Kenya opposition says election system hacked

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The election commission’s website showed that with 97% of stations reporting, Kenyatta was leading with 54.32% of the votes to Odinga’s 44.8%. Eight candidates were in the running for the presidency but no other challengers have received more than 0.3% of votes.

Final results from Kenya’s Independent Electoral and Boundaries Commission (IEBC) are expected to be released in the coming days — officially, the agency has a week to declare — but it appears Kenyatta, who leads the Jubilee Alliance, is on track for an outright win, which requires one vote more than 50%.

But in a televised news conference on Wednesday morning, Odinga, a 72-year-old former political prisoner, flatly rejected the preliminary results as “fictitious” and “fake” while arguing that the election authority’s systems had been “hacked” to manipulate the results in his rival’s favor.

“What the IEBC has posted as results of the Presidential Elections is a complete fraud based on a multiplier that fraudulently gave Uhuru Kenyatta votes that were not cast,” he said in a series of tweets. “We have uncovered the fraud. Uhuru must go home. The IEBC must be fully accountable,” he added.

Bubbling unrest

Tuesday’s election was a peaceful and enthusiastic affair with a huge turnout and a few minor delays and technical issues reported. Several polling stations that were affected by delays were kept open until almost midnight to ensure that all could vote.

But Odinga’s complaints of election irregularities have stoked fears of aggrieved supporters taking to the streets in a scenario reminiscent of 2007’s post-election violence.

More than 1,000 people were killed in months of ethnic violence in the aftermath of the 2007 vote when Odinga — defeated by then-President Mwai Kibaki — also claimed the vote was rigged.

National Super Alliance presidential candidte Raila Odinga arriving at Old Kibera primary school to cast his vote on Tuesday.

As Odinga cried foul on Wednesday, reports were emerging of pockets of protests in three opposition strongholds. Two protesters were shot and killed by police in the slum area of Mathare on the outskirts of Nairobi, two sources who aren’t being named for their safety told CNN.

“Police fired straight at the people… One man was shot in the head, another man was shot in the chest,” said one eyewitness, who lives on the street where about 40 demonstrators were gathered. The protesters then fled leaving the bodies lying in the street, the same source said.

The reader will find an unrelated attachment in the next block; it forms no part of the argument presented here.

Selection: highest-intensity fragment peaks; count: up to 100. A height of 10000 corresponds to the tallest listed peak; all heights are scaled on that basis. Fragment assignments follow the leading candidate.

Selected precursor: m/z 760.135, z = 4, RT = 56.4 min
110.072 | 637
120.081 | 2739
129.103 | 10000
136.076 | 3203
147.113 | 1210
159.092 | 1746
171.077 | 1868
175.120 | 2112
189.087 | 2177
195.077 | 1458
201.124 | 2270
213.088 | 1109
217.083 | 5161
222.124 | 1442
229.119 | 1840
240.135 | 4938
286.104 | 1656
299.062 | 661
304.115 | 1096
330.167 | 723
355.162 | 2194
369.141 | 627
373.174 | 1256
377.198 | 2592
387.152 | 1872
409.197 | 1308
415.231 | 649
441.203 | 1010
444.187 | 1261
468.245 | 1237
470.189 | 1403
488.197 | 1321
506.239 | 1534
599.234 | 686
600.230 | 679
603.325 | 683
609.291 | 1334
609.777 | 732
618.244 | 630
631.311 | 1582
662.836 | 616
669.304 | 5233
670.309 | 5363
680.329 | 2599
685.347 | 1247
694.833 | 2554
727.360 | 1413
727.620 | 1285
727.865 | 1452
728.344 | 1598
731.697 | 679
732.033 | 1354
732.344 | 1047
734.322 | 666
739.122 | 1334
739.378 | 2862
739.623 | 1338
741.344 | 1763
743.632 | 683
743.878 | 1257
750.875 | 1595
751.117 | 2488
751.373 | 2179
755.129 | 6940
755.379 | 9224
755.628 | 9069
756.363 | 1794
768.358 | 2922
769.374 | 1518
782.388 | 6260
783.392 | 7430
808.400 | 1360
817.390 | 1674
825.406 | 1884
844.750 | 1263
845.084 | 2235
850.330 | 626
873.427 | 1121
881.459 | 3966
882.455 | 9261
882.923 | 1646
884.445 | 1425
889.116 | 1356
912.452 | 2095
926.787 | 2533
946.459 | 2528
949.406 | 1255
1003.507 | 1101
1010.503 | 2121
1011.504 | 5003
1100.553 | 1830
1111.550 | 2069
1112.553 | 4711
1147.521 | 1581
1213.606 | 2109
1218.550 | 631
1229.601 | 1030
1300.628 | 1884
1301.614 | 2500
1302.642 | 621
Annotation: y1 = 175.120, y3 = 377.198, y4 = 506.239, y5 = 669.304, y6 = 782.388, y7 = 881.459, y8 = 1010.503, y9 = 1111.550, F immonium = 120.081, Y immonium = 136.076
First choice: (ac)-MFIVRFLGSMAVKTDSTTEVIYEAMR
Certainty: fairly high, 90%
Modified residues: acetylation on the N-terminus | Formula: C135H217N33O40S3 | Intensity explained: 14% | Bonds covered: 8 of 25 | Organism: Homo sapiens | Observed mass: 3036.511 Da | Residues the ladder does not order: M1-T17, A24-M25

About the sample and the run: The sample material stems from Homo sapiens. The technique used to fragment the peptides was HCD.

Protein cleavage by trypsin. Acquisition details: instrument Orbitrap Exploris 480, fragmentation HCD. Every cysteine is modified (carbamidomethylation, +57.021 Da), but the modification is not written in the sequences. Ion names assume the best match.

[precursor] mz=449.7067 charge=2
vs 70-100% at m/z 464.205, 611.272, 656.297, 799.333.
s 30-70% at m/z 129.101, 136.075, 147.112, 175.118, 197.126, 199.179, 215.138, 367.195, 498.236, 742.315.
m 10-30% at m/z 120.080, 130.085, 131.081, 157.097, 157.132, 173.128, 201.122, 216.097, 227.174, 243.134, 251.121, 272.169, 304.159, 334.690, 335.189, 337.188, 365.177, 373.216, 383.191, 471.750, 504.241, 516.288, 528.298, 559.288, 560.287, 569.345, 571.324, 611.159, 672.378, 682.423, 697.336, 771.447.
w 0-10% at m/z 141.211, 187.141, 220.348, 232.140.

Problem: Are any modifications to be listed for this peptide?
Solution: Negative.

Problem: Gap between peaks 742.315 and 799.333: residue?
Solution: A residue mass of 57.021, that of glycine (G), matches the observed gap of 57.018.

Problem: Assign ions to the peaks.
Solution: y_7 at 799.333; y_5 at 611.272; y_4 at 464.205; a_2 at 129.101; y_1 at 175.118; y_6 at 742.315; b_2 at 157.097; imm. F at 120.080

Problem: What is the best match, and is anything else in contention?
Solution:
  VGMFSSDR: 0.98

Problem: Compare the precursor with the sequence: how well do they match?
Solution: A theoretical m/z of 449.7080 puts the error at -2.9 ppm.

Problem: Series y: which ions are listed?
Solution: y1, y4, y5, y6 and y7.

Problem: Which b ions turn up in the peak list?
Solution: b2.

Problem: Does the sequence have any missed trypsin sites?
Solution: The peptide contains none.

Opposition demonstrators carrying road signs shout and gesture in the Mathare slums of Nairobi on Wednesday. Odinga's hacking claims have ratched up tensions in his strongholds.

In the Kondele area in Kisumu, a local journalist told CNN that riot police were on the scene engaged in “running battles” with a group of around 500 to 600 “agitated youths.”

Broken up into smaller groups of 30 to 40, the protesters were chanting “Uhuru must go.” A police helicopter was also on patrol in the area and water cannons were deployed.

Kenyan security personnel walk towards burning tire barricades on a road in Kisumu after clashes between opposition support and police on Wednesday.
A supporter of the opposition leader Odinga, who leads the National Super Alliance coalition, jumps over a burning tire as he and others protest in Kibera.

And in the Kibera slum in Nairobi, a community leader who runs an local NGO said protests have now spread there too.

He estimated some 1,000 people were demonstrating, with the unrest “gaining momentum.”

The IEBC and opposition have called for calm and are urging voters to “maintain the peace” while the final results are being tabulated.

Unverified online results criticized

In response to Odinga’s claims, IEBC Chairman Wafula Chebukati said it appears the opposition’s issues stem from results transmission rather than with the whole election. He reminded voters that the results being displayed online are not final figures.

Voters line up at a station in the Kibera area of Nairobi.

Kenyan law states that electronic reporting must be double-checked and verified by physical paper forms from polling stations before the IEBC can declare a winner. Chebukati said the voting authority intends to uphold that requirement.

“We set up a system which has carried us through and when Kenyans went to vote, it worked for them, it worked for us — the IEBC,” he said.

How Kenyans are using tech to stop election fraud and violence

“The system is set up to do results transmission but we have had concerns raised and we cannot as a commission ignore those concerns. We want to look at the original forms, verify and at the end of the day, do an audit and those [hacking] questions will be answered.”

The Kenya Human Rights Commission, too, denounced the “unverifiable results” which if left unaddressed could “create serious political instability.”

The statement from the independent organization included several examples of discrepancies between the preliminary results on the IEBC website and the original paper copies signed by party agents at various polling stations.

Over 400 international election observers — including officials from the US and the European Union — were deployed across the country to monitor voting, the tallying process and some of the post-election period.

A EU overseas mission monitor told CNN the group would present its preliminary findings at a press conference on Thursday.

CNN’s Dominique van Heerden, Briana Duggan and Farai Sevenzo contributed to this report from Nairobi while Lauren Said-Moorhouse wrote from London.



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